We keep rewriting history, and things keep getting older.
Soil samples from southern Germany reveal that people in Europe were using slash-and-burn methods to cultivate land as early as 9,500 years ago.
Scientists investigated whether anthropogenic factors or climate had an influence on the development of the plant landscape of the Ammer Valley (Bavaria) over the last 11,500 years in their study, published in the Journal of Quaternary Science. Fires used by hunters and gatherers of the Stone Age were of particular interest to the researchers.
Climate change during the Holocene era, approximately 11,700 years ago, also led to reforestation, especially with pines, birches, and hazelnut trees. Reindeer and mammoth herds were replaced by deer and wild boar herds, which were native to forest areas during the Ice Age.
“Typical for the Mesolithic are so-called microliths—small flint implements, which at the beginning of the Mesolithic were mostly made in a triangular and later a quadrangular fashion. Numerous artifacts of this type have been recovered from the Mesolithic scattered finds of Rottenburg-Siebenlinden near Tübingen, Germany,” explains Shaddai Heidgen, a Ph.D. student at S-HEP.
“In our recent study, we explored how the landscape of the Ammer Valley changed during the Mesolithic period—and who was responsible for this change, in particular for the numerous fires during that period.”
A combination of pollen, micro carbon remains, and paleoclimate reconstruction from sediment cores revealed that open, moisture-rich vegetation was dominated by natural fires between 10,100 and 9,800 years ago.
Mesolithic settlements were able to flourish thanks to this. Herbivores and pioneer vegetation such as hazelnuts found the burned areas to be attractive. According to the study, slash-and-burn methods were first used extensively by people of that era for their own purposes as early as 9,500 years ago. The researchers explain that charcoal and pollen analyses reveal that Mesolithic hunters and gatherers controlled fires in a landscape increasingly dominated by deciduous trees.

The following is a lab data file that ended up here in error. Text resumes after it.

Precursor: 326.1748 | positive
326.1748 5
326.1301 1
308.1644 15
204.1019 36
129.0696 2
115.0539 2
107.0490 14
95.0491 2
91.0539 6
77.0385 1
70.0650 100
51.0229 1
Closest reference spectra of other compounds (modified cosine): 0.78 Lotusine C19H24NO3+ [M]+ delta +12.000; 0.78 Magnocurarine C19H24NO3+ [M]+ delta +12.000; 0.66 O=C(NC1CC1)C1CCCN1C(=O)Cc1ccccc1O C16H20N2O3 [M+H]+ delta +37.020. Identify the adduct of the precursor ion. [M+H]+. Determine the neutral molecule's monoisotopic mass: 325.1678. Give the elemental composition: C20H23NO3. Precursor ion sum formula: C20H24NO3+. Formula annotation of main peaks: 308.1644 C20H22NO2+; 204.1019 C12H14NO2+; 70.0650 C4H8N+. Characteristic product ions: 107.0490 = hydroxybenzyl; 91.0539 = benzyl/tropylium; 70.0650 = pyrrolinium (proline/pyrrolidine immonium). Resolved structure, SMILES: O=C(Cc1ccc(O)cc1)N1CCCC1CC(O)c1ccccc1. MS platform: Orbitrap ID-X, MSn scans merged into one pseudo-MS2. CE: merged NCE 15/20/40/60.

Furthermore, the archaeological horizons of the Mesolithic settlement region coincide with the intensity of the fires but with a rather low frequency.
Previous research notes that agriculture appeared in Europe about 8,500 years ago in modern-day Turkey and spread to France approximately 7,800 years ago. Agriculture then spread to Britain, Ireland, and northern Europe about 6,000 years ago. The growth of the population was fueled by food supplies that were abundant and stable.
According to researchers, agriculture emerged in the Near East around 11,000 years ago.
Migration and diffusion were key factors in the development of agriculture in Europe. Agriculture has its earliest roots along the Mediterranean coast, where long-distance migration and trade were easily achieved by boat.
As agriculture spread across Europe, so did the creation of numerous megalithic sites. In fact, researchers believe that the ancestors of the original builders of Gobekli Tepe traveled across Europe, and the Mediterranean and settled in present-day England thousands of years ago. These people, who originated in present-day Turkey are thought to have helped in the construction of Stonehenge, thanks to the knowledge passed onto them by their ancestors.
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